Next February will be 25 years since the Nellie massacre, when over 3000 Bengali Muslims were slaughtered by a group of Assamese speaking people. Though those riots during 1983 were primarily targeted against Bengali Muslims, Bengali Hindus were also targeted and we could hear several stories of roommates in hostels killing one another. I, though very young at that time, have clear memories of that night when there were shouts on rumors that a gang of Assamese were attacking our small town where Bengalis were a majority. I still remember the war like preparation in our house and our neighbors, the fear and the anxiety.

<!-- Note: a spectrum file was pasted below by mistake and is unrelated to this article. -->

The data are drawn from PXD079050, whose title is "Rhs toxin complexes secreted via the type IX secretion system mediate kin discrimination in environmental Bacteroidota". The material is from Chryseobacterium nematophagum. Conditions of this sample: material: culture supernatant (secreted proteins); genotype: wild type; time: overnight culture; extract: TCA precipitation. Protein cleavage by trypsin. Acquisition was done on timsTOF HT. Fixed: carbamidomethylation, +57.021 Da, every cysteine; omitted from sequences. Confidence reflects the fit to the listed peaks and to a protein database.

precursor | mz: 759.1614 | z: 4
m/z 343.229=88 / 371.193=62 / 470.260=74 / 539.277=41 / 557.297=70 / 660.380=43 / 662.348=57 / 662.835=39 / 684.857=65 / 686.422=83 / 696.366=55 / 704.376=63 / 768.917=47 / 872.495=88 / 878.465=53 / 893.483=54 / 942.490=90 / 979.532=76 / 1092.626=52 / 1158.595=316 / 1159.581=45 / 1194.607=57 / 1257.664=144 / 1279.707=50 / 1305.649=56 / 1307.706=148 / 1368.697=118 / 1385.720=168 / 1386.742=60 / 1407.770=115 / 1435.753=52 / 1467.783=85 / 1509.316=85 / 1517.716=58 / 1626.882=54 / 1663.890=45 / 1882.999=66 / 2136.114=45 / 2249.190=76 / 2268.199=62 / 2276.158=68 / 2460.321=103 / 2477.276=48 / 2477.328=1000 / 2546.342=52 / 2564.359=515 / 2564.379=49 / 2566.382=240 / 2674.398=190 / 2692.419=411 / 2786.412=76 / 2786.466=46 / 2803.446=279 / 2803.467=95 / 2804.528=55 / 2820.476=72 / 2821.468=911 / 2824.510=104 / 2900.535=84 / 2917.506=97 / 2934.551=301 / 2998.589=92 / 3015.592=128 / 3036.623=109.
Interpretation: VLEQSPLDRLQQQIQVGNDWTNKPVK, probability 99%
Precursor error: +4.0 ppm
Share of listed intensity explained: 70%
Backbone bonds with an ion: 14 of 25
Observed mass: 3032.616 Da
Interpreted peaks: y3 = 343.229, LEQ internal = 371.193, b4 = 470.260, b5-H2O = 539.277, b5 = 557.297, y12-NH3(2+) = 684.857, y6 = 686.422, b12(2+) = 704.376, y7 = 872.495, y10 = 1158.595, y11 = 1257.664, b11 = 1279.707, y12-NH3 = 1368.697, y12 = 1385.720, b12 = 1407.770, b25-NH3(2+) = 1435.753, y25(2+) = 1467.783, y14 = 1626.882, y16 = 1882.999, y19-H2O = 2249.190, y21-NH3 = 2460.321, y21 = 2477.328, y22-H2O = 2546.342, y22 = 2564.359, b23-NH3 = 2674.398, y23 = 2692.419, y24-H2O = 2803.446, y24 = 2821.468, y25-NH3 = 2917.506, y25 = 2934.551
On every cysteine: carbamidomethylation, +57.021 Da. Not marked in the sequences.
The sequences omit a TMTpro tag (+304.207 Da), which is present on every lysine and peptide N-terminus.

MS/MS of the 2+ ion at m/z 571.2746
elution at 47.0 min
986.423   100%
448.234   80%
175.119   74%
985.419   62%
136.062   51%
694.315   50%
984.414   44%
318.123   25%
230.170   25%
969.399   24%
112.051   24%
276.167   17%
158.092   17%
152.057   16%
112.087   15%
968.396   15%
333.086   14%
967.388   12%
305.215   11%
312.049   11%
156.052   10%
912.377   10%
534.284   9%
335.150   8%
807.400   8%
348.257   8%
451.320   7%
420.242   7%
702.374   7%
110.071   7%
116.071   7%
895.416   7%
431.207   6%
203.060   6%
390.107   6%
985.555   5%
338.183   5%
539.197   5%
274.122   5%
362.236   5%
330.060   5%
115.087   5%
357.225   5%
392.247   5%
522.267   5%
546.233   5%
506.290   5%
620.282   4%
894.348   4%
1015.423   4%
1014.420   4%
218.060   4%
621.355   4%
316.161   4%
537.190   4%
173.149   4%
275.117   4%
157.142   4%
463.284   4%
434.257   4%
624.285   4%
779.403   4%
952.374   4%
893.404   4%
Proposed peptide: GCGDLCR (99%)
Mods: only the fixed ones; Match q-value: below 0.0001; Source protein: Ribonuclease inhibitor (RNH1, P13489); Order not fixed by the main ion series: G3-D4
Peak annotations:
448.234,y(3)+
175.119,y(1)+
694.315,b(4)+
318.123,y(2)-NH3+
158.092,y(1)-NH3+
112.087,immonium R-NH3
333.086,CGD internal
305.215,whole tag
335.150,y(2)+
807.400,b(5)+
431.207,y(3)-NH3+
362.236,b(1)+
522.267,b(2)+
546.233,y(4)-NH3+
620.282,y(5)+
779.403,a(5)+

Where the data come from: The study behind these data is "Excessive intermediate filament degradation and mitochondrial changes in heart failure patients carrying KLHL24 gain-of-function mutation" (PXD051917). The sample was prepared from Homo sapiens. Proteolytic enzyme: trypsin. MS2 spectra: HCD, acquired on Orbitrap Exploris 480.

And now I wonder how much hatred can one store for a stranger so that one feels that urge to kill him just because he belongs to a different race or class and to want to wipe his kind out of existence? We don’t mutilate the slaughtered bodies of chicken or lamb, neither do we torture it before its death; how much hatred does it take to do the pull out the nails of someone from our own species before jugulating him? What allows us to walk around in front of our mothers or wives after having erased for eternity the happiness of the mothers and wives of those we have slaughtered? For how many days are we satiated after we have raped the women from our hated category in front of their bound sons, husbands and fathers before killing them one after one? How meaningful is the time we spend while we supervise our enemies digging their own grave for them? Where do we sell the fingers we have chopped off from the stranger’s fingers, the nails we have pulled from his toes, and the eyes which we have dug out? Does our food taste better the night we have erased the history of a village with its blood? How many days of happiness have we secured for our progenies as we kick around the babies whose parents we have slaughtered? How beautiful is the sight of the houses and shops as they burn from our wrath while their owner’s heads lay around in the mud below? And that sight, of the moment when we have our sickle raised and about to strike the neck of the stranger we hate so much, our eyes burning with hatred, his eyes tearful and large with fear; when does that sight come back to haunt us?